For patients with malignant brain tumors, the prognosis remains dismal. With the most aggressive treatments available, patients are usually only expected to live about 14 months after a diagnosis.
This is because, chemotherapy, the most common form of treatment for cancer, is uniquely challenging for brain tumor patients. The delicate organ in our skulls is protected by a network of vessels and tissue called the blood-brain barrier that keeps most foreign substances out. Furthermore, chemotherapy drugs can cause significant damage to the rest of the body if they are not able to target the tumor in a pharmacologically significant dose.
These challenges have plagued scientists for years, but a team of researchers for Yale School of Medicine and Beijing Normal University just published a breakthrough study detailing a new method that offers a promise at treatment. The solution? Nanoparticles.
Nanoparticles, particles that are smaller than wavelengths of visible light and can only be seen under a special microscope, have the potential to pass through the blood-brain barrier. They can also carry drugs to targeted areas of the body, reducing the side effects on the rest of the body. But previous nanoparticles were very complex and not very efficient in penetrating in the brain.
This most recent paper, published in Nature Biomedical Engineering on March 30, 2020, describes a small carbon nanoparticle engineered by the two labs that could both deliver chemotherapy drugs across the blood-brain barrier and mark tumor cells with fluorescence in mice. What’s more, this nanoparticle is incredibly simple—made up of only one single compound.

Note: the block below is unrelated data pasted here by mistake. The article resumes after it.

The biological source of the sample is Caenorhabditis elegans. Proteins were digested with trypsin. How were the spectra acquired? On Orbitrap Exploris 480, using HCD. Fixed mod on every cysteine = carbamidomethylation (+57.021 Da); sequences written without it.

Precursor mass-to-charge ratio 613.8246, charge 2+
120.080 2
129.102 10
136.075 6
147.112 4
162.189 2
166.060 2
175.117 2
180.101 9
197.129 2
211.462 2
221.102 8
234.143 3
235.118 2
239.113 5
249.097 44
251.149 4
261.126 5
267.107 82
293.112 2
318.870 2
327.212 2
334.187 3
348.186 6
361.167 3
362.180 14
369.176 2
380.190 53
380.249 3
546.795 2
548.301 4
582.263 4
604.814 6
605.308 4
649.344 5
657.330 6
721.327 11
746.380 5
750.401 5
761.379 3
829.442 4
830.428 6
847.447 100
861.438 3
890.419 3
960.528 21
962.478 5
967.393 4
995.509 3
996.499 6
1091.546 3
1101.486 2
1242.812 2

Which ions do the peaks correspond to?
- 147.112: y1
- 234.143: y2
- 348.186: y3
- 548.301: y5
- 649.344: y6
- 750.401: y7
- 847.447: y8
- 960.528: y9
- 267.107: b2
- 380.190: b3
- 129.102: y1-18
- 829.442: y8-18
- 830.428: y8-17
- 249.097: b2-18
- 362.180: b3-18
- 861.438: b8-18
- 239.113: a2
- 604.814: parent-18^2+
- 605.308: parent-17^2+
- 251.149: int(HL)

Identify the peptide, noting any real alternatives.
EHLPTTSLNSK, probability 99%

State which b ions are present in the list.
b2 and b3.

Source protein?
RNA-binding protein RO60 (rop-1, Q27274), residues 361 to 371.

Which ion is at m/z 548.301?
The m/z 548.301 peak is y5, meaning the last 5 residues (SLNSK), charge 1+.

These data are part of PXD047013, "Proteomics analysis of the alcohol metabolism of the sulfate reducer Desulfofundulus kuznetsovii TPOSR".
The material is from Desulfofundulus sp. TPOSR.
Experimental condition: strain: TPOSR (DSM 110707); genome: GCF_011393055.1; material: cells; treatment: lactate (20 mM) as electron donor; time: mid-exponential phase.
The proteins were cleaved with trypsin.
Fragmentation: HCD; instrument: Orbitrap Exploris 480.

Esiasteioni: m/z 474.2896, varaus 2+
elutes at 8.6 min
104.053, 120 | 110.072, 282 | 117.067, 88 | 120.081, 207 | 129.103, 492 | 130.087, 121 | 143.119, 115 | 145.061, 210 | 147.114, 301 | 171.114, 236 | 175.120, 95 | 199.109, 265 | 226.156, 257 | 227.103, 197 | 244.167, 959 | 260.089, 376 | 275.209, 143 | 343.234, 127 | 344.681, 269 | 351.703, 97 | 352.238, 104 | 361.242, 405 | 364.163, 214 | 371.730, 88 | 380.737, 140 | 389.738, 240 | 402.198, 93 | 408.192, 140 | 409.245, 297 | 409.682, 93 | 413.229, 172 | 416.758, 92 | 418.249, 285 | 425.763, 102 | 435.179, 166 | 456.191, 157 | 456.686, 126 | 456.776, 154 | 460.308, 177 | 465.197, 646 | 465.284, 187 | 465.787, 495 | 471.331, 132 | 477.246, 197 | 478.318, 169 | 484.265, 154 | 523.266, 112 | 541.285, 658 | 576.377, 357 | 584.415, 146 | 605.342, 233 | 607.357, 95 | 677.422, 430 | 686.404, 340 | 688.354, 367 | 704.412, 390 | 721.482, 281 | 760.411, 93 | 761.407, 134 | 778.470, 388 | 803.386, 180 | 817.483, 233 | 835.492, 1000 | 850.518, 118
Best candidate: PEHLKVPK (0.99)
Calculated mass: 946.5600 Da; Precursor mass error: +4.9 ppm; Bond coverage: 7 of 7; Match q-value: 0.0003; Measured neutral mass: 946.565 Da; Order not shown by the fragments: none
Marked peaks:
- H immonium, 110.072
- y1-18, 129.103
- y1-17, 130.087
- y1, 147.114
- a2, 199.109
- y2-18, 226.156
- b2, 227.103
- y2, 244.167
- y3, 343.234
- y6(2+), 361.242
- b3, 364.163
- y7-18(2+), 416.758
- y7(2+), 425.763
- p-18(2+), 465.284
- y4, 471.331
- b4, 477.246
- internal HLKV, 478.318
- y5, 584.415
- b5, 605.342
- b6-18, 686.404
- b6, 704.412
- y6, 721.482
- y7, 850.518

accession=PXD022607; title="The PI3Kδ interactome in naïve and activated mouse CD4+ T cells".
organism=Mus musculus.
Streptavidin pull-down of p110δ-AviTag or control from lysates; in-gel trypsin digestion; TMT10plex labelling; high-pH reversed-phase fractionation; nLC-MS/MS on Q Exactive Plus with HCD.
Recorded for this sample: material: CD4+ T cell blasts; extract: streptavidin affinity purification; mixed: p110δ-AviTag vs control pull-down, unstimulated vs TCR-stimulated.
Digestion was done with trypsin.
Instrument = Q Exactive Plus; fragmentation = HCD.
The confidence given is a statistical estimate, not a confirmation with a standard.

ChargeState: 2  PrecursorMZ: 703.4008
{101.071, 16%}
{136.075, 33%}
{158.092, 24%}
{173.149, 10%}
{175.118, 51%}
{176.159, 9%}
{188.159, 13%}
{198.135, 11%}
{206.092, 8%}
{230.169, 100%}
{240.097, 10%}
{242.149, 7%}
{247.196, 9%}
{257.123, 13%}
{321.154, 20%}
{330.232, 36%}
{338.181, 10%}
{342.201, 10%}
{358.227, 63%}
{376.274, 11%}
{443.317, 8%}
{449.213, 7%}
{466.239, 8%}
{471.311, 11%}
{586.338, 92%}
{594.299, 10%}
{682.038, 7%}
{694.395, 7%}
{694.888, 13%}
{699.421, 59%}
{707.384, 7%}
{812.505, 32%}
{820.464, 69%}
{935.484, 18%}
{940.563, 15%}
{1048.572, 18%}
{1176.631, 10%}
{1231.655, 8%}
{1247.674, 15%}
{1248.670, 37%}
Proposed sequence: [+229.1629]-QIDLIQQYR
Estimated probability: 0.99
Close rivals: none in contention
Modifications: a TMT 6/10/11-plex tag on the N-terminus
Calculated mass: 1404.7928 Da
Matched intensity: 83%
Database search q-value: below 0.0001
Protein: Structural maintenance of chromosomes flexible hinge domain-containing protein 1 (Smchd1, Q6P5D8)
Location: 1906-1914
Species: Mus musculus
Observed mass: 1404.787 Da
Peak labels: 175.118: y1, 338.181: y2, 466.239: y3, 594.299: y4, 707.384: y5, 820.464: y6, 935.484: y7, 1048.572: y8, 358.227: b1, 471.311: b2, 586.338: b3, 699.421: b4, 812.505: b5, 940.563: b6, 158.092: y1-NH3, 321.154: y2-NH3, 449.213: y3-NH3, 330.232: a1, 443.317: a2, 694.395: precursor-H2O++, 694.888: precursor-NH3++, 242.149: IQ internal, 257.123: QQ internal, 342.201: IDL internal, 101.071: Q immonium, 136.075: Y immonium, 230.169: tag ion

“The major problems we’ve solved is to improve the delivery efficiency and specificity of nanoparticles,” says Jiangbing Zhou, PhD, associate Professor of Neurosurgery and of Biomedical Engineering at Yale School of Medicine. “We created nanoparticles like building a missile. There’s usually a GPS on every missile to guide it into a specific location and we’re able to guide particles to penetrate the brain and find tumors.”
The GPS-like targeting occurs because the nanoparticles engineered to be recognized by a molecule called LAT1, which is present in the blood-brain barrier as well as many tumors, but not in most other normal organs. As a result, chemotherapy drugs can be loaded on the dots and target tumors while barely affecting the rest of the body. The nanoparticles gain entry to the brain because they’ve been engineered to look like amino acids, which are allowed past the blood-brain barrier as nutrients.
The nanoparticles have wider implications than drug delivery. They can be stimulated to emit a fluorescence, which helps surgeons locate tumor to remove with greater accuracy.
Still, there’s a long road ahead before this research can be applied in a clinical setting, says Dr. Zhou. “It takes a long time before the technology can be translated into clinical applications,” he says. “But this finding suggests a new direction for developing nanoparticles for drug delivery to the brain by targeting LAT1 molecules.”